One of the most fascinating aspects of our universe is the hierarchy of complexity that can be found in nature. Particles get together to create atoms, atoms get together to create molecules, molecules get together to create substances and the ladder goes all the way up to neurons getting together to create the human brain and the apex of complexity – conscience.
Complexity science was the name recently given to a whole set of techniques coming from different areas which can be applied to the study of systems composed by a large number of interacting parts, how they form and the several unique phenomena that they create.
From all the areas, the one that most contribute with theoretical and computational techniques is Statistical Physics. The study of phases of matter is nothing but trying to understand the emergent behaviour of a large assembly of atoms and molecules.
Complexity, however, seems to depend on the eye of the beholder. Throughout the years of research, many different definitions and measures of complexity have been proposed and are used for different applications. All these measures seem to have some relation to information and are somehow related to Shannon’s entropy.
Another important concept that underlies all our modern understanding of nature’s inner workings is that of symmetry. A symmetry of a system is a change that leaves some aspect of that system invariant. For instance, rotating an object leaves all distances between its points the same. Reflecting a square through a line cut it into an exact half seems to lead to the same square.
Three of the four known forces of nature are described by symmetry ideas. They are described by fields called gauge fields, the most common example being the electromagnetic field which mediates electricity and magnetism. These fields seem to exist in order to guarantee that some symmetry rules are obeyed in nature.
In some situations, though, symmetries are prevented to be realised. When this happens we say that the symmetry has been broken. Several phenomena, including the existence of mass in elementary particles, are attributed to symmetry breaking.
Up to this point, though, the two concepts of symmetry and complexity have not been explicitly connected. This is what this project is all about.
In this project we introduced the idea that complexity can be measured by the amount of symmetry broken on average by an object.
This comes from the observation that systems that we tend to call complex are somewhere in the middle between being very well organised and completely random. Consider a computer screen filled with only one colour. It is completely symmetric as whatever you do with it (rotate, translate, reflect…) it remains the same. It is not difficult to recognise it as a very simple system.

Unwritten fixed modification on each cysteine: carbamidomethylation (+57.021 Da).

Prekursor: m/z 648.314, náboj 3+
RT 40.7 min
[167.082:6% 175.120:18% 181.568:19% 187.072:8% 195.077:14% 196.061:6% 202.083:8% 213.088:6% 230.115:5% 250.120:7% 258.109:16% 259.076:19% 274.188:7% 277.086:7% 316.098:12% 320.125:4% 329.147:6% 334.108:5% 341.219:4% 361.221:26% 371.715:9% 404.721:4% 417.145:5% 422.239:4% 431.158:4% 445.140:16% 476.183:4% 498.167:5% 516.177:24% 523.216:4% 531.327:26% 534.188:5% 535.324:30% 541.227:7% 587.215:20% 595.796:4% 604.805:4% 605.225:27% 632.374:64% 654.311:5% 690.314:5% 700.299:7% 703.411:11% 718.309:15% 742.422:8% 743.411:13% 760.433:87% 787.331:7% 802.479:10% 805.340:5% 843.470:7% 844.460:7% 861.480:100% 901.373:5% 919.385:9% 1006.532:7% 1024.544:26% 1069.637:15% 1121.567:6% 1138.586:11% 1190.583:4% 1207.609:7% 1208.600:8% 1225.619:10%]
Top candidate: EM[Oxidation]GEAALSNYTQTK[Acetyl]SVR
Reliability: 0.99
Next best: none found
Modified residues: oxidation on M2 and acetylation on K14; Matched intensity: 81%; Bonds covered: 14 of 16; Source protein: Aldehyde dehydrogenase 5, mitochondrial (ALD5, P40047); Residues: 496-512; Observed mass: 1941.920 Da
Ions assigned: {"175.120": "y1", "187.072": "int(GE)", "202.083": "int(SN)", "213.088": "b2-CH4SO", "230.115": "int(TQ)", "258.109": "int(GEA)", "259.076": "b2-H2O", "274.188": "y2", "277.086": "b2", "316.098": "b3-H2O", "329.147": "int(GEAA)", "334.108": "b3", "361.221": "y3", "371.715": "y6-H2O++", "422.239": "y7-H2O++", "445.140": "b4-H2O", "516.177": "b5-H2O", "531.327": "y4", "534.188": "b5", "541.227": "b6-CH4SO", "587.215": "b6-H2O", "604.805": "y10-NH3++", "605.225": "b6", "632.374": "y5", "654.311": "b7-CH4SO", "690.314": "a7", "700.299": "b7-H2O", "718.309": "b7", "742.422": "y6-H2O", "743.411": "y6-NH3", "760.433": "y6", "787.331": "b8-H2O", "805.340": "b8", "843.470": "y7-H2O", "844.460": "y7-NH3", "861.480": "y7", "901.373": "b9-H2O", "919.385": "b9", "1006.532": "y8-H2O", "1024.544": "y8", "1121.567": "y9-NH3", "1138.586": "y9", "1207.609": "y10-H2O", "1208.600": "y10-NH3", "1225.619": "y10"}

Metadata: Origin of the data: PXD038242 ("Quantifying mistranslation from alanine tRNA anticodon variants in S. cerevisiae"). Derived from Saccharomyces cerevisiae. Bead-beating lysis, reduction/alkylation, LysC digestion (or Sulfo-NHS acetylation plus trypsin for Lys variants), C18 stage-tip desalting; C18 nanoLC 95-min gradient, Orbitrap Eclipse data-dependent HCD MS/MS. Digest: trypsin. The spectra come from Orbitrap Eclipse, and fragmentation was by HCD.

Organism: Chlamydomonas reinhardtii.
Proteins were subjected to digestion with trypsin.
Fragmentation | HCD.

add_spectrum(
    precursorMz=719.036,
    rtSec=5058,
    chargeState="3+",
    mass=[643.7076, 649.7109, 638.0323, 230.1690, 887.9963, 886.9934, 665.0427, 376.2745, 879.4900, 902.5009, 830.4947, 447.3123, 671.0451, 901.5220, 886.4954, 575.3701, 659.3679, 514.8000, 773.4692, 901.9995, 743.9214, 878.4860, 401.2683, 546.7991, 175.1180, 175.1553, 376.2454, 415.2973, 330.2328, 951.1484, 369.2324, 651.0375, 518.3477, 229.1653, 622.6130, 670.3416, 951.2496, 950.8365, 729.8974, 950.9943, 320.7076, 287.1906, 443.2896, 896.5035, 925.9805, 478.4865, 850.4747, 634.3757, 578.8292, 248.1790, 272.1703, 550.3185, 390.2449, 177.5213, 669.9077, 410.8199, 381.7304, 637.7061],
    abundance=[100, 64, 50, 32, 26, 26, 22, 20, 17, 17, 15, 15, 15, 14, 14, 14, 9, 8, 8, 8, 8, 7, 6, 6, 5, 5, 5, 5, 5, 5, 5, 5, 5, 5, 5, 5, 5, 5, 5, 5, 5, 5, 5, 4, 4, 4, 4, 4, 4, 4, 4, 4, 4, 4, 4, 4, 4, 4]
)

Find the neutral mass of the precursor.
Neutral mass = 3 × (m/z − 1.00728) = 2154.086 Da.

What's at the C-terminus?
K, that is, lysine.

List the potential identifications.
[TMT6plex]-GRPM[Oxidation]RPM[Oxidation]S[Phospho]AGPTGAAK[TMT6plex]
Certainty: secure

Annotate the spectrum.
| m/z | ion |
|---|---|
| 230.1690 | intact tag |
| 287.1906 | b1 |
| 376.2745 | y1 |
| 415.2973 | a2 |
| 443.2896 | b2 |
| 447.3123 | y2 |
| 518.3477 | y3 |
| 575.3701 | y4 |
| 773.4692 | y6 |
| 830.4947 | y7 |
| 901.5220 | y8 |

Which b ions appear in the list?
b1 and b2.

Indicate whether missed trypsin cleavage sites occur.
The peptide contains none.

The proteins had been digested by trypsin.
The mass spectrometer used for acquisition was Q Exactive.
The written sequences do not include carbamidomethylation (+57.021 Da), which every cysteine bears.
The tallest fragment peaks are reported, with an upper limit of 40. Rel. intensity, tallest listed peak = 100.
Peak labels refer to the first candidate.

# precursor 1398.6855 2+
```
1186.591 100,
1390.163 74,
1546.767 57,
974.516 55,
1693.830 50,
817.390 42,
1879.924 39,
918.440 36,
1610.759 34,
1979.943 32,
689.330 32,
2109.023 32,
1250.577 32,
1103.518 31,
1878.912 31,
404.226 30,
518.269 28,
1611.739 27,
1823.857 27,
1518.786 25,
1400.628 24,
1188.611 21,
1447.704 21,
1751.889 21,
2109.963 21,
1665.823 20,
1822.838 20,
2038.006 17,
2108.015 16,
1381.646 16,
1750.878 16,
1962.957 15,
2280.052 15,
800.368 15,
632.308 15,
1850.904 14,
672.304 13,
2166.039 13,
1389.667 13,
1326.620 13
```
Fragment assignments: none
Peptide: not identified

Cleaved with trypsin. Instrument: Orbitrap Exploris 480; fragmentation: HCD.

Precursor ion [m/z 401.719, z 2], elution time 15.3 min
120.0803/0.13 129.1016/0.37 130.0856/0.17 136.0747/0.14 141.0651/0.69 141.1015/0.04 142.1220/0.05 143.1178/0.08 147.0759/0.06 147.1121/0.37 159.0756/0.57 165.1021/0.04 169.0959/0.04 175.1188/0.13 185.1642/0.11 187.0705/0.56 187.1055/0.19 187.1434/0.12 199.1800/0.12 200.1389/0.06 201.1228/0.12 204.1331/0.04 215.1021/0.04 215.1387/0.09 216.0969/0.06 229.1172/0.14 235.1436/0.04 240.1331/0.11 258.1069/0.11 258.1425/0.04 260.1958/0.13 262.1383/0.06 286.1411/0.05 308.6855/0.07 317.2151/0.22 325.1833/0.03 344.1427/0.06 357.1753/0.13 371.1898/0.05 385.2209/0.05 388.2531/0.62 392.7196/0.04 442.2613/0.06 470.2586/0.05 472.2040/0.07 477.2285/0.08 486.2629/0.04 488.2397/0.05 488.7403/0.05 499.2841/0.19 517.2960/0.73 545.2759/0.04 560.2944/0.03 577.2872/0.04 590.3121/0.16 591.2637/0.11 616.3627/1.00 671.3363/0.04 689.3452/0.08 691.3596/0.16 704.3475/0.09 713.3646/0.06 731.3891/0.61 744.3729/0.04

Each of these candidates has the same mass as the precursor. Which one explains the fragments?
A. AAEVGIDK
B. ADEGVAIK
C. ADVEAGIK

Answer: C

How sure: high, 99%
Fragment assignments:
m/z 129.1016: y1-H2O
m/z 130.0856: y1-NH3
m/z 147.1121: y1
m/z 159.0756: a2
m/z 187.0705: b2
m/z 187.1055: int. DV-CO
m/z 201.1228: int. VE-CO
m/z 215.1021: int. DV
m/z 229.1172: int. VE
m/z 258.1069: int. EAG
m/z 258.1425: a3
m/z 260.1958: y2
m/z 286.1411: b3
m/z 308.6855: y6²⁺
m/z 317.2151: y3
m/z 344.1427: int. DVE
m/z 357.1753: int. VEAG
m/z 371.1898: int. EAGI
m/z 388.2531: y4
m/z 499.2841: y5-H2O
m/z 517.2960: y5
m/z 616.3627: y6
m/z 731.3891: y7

On the other hand, consider a pool full of plastic balls of different colours. It is not symmetric at all as, whatever you do, it will always be a little different from the initial configuration. However, in a broader way, these small differences seem to matter very little. A shuffle version of it is, in some sense, still the same.
Life is the epitome of complexity. A totally symmetric system like the filled computer screen can hardly be imagined to be related to anything alive as its full simplicity cannot give rise to the processes necessary for life to thrive. On the other side of the spectrum, a completely random system lacks a certain organisation that also allows that. In fact, death is a return to a totally random configuration of materials.
Still, there is a sense in which randomness is symmetric. It is symmetric on average. Although the details are different, a pool of plastic balls seems roughly the same from all points. The important thing is that the disorder introduced by the random variations is itself the same at every point.
Our objective in this project is then to make full use of techniques developed in statistical mechanics to analyse and explore the consequences of associating complexity to average symmetry breaking. After introducing the main idea 1Alamino, R.C., Measuring complexity through average symmetry, J. Phys. A: Math. Theor. 48, 275101 (2015) , we are now exploring the analytical properties and trying to find physical applications for it.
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|1.||↑||Alamino, R.C., Measuring complexity through average symmetry, J. Phys. A: Math. Theor. 48, 275101 (2015)|